Your design team likely thinks your website is number one compared to your competitors, but a quantified UX benchmark might tell you differently.
We all have our opinions on what good design looks like, but quantifying that and comparing it to competitors, really shows where you stand. Once you know that, you can take action based upon the insights.
This article outlines a UX benchmark study we conducted in partnership with Jeff Sauro and his team over at MeasuringU. We studied five road bike websites. We learned a lot in doing so, and you’ll certainly find some instant takeaways from our insights.
Just how bad is a multi-column form layout? This short study conducted through CXL Institute compares form completion time on a single column form vs. a multicolumn form.
Will the same questions with a different layout (one column versus multiple columns) result in different completion times?
When people weigh choices, the Presenter’s Paradox says they do so by averaging (not adding) the value of each item in a package.
This means if you add more items to a list or more products to a bundle, it could reduce the overall value perception (if the added items are deemed less valuable.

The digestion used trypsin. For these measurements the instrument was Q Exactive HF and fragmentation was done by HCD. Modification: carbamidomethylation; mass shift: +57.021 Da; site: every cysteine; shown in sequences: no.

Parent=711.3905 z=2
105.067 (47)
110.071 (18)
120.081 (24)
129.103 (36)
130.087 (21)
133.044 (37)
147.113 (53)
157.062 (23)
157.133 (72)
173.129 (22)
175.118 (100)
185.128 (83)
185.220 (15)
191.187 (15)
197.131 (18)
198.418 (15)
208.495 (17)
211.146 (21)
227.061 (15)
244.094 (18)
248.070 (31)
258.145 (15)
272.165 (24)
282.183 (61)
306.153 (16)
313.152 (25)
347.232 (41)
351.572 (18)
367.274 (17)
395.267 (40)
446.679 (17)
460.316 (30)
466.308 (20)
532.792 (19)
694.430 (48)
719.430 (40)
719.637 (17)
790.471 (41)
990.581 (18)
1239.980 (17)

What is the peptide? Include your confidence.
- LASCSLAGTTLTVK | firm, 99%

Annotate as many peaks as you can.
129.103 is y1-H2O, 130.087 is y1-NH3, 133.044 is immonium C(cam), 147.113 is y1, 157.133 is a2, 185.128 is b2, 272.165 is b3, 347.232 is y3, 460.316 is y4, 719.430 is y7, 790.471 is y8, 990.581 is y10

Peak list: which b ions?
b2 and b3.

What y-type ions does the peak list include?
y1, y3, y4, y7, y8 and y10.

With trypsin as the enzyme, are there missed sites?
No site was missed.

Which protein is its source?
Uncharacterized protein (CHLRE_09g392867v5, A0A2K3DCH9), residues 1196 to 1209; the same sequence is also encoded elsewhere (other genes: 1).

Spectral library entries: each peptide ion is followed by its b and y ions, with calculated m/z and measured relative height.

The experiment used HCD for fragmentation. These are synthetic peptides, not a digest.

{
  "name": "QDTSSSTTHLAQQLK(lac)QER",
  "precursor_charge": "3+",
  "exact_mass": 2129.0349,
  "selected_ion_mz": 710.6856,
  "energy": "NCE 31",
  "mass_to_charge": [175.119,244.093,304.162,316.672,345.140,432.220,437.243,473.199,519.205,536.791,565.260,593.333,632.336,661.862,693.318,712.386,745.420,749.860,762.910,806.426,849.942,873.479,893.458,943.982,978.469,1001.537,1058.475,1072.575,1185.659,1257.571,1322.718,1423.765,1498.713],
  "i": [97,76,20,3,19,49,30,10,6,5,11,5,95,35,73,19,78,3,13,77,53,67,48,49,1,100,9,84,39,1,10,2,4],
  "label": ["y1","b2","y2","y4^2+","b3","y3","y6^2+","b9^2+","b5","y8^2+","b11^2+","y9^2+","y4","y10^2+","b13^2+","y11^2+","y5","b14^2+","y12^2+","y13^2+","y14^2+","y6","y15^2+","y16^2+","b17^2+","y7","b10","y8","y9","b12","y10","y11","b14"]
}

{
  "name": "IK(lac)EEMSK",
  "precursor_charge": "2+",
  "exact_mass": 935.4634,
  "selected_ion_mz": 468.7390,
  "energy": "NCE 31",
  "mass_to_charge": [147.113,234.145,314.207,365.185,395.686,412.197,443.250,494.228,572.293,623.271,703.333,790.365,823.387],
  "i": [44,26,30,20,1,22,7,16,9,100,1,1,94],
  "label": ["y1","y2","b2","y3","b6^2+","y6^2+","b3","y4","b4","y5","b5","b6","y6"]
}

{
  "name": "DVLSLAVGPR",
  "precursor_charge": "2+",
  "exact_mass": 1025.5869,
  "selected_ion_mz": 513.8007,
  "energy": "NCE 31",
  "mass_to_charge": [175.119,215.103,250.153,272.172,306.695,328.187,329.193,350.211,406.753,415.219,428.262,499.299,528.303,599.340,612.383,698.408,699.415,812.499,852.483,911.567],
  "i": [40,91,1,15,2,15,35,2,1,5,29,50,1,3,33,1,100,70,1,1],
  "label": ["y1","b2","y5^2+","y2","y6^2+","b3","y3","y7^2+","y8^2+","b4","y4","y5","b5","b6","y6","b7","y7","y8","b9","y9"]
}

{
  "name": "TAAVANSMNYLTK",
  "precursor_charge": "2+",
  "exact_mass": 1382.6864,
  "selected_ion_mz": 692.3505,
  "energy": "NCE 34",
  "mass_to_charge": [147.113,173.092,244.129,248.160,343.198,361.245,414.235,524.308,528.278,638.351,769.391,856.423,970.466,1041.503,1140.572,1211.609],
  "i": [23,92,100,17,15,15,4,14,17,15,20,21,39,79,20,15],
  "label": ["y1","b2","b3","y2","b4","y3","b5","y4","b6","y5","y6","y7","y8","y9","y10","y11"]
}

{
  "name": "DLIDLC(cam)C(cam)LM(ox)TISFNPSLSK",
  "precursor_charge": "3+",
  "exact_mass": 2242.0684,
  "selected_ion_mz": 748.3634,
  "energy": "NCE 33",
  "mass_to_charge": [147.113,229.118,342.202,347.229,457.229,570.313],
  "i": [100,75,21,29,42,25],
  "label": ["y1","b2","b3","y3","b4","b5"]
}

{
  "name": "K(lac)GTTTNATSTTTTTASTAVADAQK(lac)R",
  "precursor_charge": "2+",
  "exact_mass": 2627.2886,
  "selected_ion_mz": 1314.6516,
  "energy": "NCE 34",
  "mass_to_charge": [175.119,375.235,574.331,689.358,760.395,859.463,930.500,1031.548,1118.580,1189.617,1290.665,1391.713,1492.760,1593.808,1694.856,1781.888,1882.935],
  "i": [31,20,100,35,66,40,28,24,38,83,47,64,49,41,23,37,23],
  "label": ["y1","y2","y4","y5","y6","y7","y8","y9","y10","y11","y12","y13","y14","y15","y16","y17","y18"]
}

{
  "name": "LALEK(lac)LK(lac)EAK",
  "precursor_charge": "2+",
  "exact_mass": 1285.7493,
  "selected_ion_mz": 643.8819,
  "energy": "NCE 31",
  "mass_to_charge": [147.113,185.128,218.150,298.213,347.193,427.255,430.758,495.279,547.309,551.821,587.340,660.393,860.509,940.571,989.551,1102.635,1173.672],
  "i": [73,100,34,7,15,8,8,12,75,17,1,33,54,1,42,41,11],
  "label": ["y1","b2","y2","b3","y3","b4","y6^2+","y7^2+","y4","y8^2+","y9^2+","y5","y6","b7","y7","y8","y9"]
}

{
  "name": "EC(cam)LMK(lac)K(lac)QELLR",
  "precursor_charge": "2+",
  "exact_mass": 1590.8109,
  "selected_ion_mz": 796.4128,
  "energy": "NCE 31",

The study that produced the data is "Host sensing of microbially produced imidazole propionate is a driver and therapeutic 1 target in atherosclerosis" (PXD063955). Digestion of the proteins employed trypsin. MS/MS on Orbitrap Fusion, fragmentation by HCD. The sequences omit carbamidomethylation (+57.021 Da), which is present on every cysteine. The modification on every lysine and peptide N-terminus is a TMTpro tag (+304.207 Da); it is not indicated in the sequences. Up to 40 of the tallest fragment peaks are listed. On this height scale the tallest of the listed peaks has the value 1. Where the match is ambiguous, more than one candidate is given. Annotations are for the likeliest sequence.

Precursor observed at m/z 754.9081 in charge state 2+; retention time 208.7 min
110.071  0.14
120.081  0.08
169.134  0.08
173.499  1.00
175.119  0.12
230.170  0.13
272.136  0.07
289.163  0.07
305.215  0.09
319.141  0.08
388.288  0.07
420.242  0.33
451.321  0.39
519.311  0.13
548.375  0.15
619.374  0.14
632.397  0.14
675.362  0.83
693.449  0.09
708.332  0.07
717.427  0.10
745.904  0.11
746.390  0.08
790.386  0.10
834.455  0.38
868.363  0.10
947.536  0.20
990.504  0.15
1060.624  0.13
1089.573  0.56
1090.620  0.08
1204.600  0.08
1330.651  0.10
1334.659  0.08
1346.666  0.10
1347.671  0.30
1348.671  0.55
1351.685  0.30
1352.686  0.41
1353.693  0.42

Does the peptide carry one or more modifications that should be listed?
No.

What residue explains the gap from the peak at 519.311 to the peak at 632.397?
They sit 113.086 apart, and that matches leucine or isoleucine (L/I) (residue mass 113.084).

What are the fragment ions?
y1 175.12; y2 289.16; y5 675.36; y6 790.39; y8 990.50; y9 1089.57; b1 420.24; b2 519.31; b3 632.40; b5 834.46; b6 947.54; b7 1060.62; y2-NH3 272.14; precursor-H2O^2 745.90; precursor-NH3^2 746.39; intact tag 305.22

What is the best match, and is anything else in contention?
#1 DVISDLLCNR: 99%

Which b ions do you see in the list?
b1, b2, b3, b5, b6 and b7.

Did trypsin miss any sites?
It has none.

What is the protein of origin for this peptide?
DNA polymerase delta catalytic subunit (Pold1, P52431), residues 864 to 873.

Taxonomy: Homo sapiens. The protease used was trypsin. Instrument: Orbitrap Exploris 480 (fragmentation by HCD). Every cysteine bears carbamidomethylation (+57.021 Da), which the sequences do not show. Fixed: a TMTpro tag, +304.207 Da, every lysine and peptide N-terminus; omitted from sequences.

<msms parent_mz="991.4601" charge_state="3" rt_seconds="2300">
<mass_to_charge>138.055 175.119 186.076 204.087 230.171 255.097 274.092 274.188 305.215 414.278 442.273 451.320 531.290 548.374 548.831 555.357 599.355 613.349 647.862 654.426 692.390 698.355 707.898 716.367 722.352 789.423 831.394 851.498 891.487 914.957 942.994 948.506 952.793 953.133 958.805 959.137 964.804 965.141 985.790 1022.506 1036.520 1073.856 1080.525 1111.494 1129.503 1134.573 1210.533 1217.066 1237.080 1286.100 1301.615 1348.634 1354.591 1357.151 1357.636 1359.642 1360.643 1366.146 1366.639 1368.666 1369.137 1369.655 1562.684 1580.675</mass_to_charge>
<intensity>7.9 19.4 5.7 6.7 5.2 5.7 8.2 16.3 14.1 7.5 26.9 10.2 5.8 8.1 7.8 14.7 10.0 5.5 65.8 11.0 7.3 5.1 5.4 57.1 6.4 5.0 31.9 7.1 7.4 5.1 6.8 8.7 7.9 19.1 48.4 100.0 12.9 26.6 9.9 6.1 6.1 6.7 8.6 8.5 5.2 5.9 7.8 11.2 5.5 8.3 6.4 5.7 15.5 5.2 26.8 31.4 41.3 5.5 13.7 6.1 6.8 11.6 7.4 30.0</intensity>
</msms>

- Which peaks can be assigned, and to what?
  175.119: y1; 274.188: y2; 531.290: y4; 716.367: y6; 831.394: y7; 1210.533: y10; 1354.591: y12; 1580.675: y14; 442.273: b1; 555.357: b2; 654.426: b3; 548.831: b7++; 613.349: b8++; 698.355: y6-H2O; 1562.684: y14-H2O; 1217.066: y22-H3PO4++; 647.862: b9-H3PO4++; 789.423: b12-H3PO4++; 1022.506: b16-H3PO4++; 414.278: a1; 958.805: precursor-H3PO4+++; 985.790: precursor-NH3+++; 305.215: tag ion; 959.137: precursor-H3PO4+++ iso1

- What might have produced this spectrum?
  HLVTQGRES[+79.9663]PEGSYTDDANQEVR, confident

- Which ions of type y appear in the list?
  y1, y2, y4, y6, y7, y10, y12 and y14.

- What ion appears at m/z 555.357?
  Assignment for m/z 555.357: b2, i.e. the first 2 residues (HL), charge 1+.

Research on this phenomenon is fairly scarce, though, so we decided to conduct a study through CXL Institute.
We provide 3 perspectives:
When internet users share private information, they want to feel safe doing so.
One of the most popular ways to convey security on a website is by using trust badges (also referred to as “trust logos” or “site seals”).
Previously, CXL Institute published research we did on the order of pricing plans. This study on the effects of highlighting particular pricing plans is a continuation of that study. It has the same experimental design, except here we explicitly test a new variable – highlighting a plan with a different background color.
Similar to the first study, we manipulated the pricing page for a survey tool, SurveyGizmo, to see if there are different patterns of user perception and preference (choice of plan) for various layout designs (price plan order) when one particular plan is highlighted.
What’s the best way to increase conversions? Apart from basic usability fixes, aligning your messaging and design with your users’ motivations is a good bet.
Problem is, discovering user motivations is one of those things that is much easier said than done.
There are, however, research techniques that purport to do just that.
How do you order your pricing page: Cheap-to-expensive? Expensive-to-cheap? Randomly?
This study, conducted through CXL Institute, is the first of a multi-part pricing page study providing data on how people consume pricing plans depending on the plan’s layout design.
For this first study, we manipulated the pricing page for a survey tool, SurveyGizmo, to see if there are different patterns of user perception and preference (choice of plan) for various layout designs.